It isn’t just Shakespeare who chose Venice as the setting for literary masterpieces. The titular comic hero of Voltaire’s Candide strays across Venice during the aforementioned Carnival, while the city is right there in the title of Thomas Mann’s masterpiece Death in Venice. Goethe comments on everything from art and architecture to the Venetian way of life in his travelogue Italienische Reise. What’s more, while both Boccaccio’s Decameron and E.M. Forster’s A Room with a View spend more time in other Italian cities – especially Florence – neither can resist making references to Venice.
Venice Italy facts #6
Venetian Glass Is World Famous
Venice has been nothing if not a center for art and trade over its long history, and few products represent a better intersection of those twin passions and points of excellence than Venetian glass. With some of the earliest examples dating back nearly 1500 years, Venetian glass has long been viewed as some of the best in the world in terms of sturdiness, craftsmanship, and beauty. When Venice was at its superpowered republican Renaissance height, ruling the waves and the world of trade, hand-blown Venetian glass was one of its most in-demand exports.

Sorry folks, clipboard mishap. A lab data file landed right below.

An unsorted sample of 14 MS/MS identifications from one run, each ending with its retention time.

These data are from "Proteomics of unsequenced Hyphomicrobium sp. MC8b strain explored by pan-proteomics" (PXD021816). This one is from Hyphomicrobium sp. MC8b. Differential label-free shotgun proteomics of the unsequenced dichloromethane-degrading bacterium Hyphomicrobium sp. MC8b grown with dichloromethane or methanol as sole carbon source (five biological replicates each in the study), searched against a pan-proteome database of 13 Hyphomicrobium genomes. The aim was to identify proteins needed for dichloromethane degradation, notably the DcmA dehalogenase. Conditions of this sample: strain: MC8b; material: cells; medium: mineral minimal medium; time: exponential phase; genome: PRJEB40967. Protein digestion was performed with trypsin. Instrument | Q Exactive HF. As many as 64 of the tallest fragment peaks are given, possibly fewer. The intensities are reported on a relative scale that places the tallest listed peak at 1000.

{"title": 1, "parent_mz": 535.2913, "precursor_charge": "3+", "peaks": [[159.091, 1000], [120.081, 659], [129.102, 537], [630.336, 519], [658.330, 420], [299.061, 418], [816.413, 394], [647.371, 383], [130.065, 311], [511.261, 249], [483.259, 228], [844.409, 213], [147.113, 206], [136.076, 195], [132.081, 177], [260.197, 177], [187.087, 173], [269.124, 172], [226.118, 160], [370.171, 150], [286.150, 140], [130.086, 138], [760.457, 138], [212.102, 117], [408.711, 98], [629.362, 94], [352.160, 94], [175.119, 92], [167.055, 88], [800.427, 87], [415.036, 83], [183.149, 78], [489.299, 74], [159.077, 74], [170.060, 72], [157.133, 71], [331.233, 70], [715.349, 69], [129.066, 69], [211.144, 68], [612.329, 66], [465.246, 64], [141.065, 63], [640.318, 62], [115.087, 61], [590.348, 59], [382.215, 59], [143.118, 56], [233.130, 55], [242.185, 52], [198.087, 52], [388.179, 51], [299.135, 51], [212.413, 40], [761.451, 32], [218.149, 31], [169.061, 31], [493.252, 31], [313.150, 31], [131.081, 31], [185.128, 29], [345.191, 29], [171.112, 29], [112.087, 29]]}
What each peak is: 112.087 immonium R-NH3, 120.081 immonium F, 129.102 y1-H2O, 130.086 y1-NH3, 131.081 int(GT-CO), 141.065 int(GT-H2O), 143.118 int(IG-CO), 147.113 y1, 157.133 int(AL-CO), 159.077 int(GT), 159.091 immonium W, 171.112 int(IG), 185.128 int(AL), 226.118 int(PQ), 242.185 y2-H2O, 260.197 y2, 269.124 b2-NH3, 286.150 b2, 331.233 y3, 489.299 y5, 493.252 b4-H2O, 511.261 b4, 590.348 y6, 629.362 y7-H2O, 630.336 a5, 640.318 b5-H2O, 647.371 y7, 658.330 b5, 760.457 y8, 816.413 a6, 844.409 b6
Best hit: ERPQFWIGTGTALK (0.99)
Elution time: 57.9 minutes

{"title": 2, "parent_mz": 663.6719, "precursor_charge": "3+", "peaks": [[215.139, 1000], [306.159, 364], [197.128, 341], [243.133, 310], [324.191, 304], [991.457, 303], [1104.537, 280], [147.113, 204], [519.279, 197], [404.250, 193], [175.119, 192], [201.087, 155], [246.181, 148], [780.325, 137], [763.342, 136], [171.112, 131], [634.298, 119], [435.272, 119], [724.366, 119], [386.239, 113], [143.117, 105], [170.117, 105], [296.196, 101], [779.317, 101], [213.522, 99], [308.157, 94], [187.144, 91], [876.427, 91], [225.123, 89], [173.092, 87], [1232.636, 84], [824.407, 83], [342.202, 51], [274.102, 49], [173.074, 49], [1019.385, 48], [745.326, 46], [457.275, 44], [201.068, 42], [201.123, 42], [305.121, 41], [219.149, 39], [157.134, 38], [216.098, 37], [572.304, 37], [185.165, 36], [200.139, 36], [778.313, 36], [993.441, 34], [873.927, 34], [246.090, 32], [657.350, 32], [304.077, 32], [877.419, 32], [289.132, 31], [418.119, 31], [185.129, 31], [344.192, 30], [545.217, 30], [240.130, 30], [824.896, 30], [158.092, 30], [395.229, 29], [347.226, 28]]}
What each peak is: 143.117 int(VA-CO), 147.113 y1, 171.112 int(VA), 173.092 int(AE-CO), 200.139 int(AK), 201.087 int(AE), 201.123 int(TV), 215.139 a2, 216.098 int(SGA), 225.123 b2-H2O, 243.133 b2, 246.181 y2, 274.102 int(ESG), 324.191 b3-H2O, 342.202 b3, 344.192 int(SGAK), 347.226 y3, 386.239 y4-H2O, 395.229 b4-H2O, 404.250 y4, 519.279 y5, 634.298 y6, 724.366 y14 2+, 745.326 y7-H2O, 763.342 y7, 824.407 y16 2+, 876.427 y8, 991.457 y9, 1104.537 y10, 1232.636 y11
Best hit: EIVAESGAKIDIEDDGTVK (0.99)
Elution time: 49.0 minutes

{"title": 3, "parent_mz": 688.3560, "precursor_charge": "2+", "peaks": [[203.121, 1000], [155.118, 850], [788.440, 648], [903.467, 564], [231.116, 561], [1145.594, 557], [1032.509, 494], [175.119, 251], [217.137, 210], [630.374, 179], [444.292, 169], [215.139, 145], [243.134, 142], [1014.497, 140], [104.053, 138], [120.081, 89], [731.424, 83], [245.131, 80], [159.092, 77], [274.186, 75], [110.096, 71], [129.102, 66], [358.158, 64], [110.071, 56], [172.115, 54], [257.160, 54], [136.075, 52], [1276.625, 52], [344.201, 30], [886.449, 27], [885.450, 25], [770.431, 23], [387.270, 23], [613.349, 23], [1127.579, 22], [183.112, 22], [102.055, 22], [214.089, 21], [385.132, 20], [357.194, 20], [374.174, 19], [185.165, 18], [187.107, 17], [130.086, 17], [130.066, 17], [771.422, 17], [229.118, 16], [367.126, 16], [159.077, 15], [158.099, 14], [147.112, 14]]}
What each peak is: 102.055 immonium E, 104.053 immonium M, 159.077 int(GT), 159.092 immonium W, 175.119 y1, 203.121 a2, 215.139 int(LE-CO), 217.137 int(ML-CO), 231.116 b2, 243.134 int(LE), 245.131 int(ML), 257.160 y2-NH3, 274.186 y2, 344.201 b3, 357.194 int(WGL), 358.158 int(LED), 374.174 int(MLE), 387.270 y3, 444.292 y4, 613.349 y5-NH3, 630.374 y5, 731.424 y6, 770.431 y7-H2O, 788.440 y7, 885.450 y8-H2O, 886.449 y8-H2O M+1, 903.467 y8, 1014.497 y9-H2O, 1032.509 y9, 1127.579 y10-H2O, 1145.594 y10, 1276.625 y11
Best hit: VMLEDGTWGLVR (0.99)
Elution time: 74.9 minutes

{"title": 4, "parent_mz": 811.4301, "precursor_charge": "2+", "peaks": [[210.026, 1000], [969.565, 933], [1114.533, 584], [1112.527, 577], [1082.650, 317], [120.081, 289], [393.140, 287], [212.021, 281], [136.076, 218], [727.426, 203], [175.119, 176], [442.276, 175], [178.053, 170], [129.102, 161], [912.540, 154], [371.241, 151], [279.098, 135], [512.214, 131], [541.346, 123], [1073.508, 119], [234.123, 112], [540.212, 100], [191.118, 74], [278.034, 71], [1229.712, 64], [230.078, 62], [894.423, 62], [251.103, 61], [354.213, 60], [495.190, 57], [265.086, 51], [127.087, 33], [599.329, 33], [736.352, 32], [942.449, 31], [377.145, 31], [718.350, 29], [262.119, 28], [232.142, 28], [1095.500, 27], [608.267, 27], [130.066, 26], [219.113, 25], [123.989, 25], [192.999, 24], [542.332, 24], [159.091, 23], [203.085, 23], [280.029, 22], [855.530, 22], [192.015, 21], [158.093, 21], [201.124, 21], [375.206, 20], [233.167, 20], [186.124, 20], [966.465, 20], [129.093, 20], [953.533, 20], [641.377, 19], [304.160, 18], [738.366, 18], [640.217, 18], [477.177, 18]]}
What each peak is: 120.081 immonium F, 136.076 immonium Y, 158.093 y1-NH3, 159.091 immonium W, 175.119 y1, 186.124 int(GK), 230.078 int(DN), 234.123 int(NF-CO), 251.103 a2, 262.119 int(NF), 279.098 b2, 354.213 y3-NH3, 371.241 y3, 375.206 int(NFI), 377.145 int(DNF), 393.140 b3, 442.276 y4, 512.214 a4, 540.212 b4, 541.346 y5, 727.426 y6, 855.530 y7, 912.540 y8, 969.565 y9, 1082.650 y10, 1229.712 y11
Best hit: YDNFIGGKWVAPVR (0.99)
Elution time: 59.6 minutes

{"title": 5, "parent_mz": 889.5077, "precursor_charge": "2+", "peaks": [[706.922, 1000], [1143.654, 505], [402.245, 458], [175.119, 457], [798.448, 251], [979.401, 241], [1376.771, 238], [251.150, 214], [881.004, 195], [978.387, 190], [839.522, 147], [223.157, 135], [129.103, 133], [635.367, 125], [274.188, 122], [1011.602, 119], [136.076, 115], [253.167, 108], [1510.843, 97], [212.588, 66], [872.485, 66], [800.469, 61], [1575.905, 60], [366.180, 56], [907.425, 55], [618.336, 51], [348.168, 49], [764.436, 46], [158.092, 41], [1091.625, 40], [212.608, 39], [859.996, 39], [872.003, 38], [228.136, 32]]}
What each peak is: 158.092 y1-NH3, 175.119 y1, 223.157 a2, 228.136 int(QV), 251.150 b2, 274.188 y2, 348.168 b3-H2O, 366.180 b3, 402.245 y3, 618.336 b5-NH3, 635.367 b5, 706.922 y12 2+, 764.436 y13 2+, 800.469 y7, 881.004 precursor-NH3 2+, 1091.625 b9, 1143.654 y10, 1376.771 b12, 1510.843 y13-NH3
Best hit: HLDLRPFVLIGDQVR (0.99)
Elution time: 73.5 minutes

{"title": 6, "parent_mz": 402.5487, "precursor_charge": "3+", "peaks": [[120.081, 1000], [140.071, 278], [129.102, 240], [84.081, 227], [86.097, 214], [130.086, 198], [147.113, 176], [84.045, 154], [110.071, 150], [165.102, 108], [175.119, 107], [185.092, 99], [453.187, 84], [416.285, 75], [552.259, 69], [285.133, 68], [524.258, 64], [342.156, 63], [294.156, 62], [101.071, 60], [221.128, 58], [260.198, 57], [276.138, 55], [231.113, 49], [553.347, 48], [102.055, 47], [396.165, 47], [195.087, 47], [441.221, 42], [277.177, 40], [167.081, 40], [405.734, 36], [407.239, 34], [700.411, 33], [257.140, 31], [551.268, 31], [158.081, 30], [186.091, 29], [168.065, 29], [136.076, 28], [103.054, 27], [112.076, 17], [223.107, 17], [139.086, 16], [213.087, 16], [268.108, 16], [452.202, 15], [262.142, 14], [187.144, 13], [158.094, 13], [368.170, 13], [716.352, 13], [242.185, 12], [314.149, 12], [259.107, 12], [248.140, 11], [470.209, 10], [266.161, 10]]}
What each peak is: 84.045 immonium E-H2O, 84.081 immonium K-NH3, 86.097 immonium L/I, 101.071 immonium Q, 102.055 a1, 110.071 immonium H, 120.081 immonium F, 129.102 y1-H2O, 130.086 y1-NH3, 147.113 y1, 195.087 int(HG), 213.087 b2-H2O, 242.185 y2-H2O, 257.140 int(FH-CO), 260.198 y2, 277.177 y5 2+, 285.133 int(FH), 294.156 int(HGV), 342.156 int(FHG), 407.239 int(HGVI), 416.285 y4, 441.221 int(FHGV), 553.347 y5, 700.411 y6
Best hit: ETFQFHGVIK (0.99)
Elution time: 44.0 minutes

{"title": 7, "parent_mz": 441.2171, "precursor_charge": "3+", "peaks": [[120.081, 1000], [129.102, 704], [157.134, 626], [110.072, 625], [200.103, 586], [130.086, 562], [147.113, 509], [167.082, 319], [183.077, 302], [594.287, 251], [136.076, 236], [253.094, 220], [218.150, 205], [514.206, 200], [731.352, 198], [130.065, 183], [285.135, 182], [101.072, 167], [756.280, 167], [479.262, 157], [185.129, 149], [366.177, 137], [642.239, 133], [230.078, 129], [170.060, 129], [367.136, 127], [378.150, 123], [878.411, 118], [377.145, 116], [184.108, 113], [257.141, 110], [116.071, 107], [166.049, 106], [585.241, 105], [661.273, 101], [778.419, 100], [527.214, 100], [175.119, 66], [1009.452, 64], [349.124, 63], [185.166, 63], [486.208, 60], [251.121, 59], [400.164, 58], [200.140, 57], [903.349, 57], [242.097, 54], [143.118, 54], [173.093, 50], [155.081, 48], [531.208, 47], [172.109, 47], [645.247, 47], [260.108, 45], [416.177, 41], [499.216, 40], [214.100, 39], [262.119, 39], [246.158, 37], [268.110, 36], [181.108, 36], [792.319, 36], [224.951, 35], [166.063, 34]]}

Such was the demand for these luxury items and so lucrative were they for the Republic that glass blowing became one of the most prestigious and well-paid professions within the city.
Venice interesting facts #7
Gondolas Really Are The Thing in Venice
Gondolas are, without question, one of Venice’s most distinct characteristics. Whereas Amsterdam is famed for the amount of bicycle traffic it has, getting around Venice often means traveling by gondola. It’s certainly the most famous way to travel within the city, with people coming from all over the world to take a gondola ride down one of the hundreds of canals. They are the subject of a slew of different Venice facts, from the average size of gondolas (11 meters, if you’re curious) to the fact that gondoliers are overwhelmingly men, with the first recorded woman gondolier only taking to the waters in 2010.